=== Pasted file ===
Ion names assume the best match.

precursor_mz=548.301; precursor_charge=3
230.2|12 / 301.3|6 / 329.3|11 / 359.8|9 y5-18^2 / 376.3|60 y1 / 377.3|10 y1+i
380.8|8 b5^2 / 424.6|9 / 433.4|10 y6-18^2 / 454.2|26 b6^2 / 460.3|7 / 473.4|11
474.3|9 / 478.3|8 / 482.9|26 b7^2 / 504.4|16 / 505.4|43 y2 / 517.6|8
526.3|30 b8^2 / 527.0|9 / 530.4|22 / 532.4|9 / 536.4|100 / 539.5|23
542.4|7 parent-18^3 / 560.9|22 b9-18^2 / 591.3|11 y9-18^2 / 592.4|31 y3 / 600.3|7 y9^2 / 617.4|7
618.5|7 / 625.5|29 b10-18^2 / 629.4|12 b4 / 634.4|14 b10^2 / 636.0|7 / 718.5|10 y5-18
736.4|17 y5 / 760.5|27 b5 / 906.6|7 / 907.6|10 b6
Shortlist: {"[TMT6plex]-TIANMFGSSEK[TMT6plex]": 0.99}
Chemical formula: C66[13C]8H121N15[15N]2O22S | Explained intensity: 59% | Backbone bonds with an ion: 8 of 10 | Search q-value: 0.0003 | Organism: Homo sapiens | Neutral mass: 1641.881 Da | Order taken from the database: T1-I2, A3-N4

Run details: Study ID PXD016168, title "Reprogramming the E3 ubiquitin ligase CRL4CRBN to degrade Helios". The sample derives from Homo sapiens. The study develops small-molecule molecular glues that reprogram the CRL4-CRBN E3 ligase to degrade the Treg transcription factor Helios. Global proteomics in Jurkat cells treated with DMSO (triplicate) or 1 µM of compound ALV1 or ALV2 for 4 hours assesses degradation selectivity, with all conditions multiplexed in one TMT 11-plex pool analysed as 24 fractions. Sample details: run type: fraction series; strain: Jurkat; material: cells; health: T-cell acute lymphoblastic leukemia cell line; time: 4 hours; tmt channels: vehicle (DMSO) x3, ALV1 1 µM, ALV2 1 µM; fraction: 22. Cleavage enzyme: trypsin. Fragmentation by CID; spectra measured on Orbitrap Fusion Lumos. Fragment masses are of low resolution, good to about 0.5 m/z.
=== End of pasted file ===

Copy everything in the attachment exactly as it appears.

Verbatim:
Ion names assume the best match.

precursor_mz=548.301; precursor_charge=3
230.2|12 / 301.3|6 / 329.3|11 / 359.8|9 y5-18^2 / 376.3|60 y1 / 377.3|10 y1+i
380.8|8 b5^2 / 424.6|9 / 433.4|10 y6-18^2 / 454.2|26 b6^2 / 460.3|7 / 473.4|11
474.3|9 / 478.3|8 / 482.9|26 b7^2 / 504.4|16 / 505.4|43 y2 / 517.6|8
526.3|30 b8^2 / 527.0|9 / 530.4|22 / 532.4|9 / 536.4|100 / 539.5|23
542.4|7 parent-18^3 / 560.9|22 b9-18^2 / 591.3|11 y9-18^2 / 592.4|31 y3 / 600.3|7 y9^2 / 617.4|7
618.5|7 / 625.5|29 b10-18^2 / 629.4|12 b4 / 634.4|14 b10^2 / 636.0|7 / 718.5|10 y5-18
736.4|17 y5 / 760.5|27 b5 / 906.6|7 / 907.6|10 b6
Shortlist: {"[TMT6plex]-TIANMFGSSEK[TMT6plex]": 0.99}
Chemical formula: C66[13C]8H121N15[15N]2O22S | Explained intensity: 59% | Backbone bonds with an ion: 8 of 10 | Search q-value: 0.0003 | Organism: Homo sapiens | Neutral mass: 1641.881 Da | Order taken from the database: T1-I2, A3-N4

Run details: Study ID PXD016168, title "Reprogramming the E3 ubiquitin ligase CRL4CRBN to degrade Helios". The sample derives from Homo sapiens. The study develops small-molecule molecular glues that reprogram the CRL4-CRBN E3 ligase to degrade the Treg transcription factor Helios. Global proteomics in Jurkat cells treated with DMSO (triplicate) or 1 µM of compound ALV1 or ALV2 for 4 hours assesses degradation selectivity, with all conditions multiplexed in one TMT 11-plex pool analysed as 24 fractions. Sample details: run type: fraction series; strain: Jurkat; material: cells; health: T-cell acute lymphoblastic leukemia cell line; time: 4 hours; tmt channels: vehicle (DMSO) x3, ALV1 1 µM, ALV2 1 µM; fraction: 22. Cleavage enzyme: trypsin. Fragmentation by CID; spectra measured on Orbitrap Fusion Lumos. Fragment masses are of low resolution, good to about 0.5 m/z.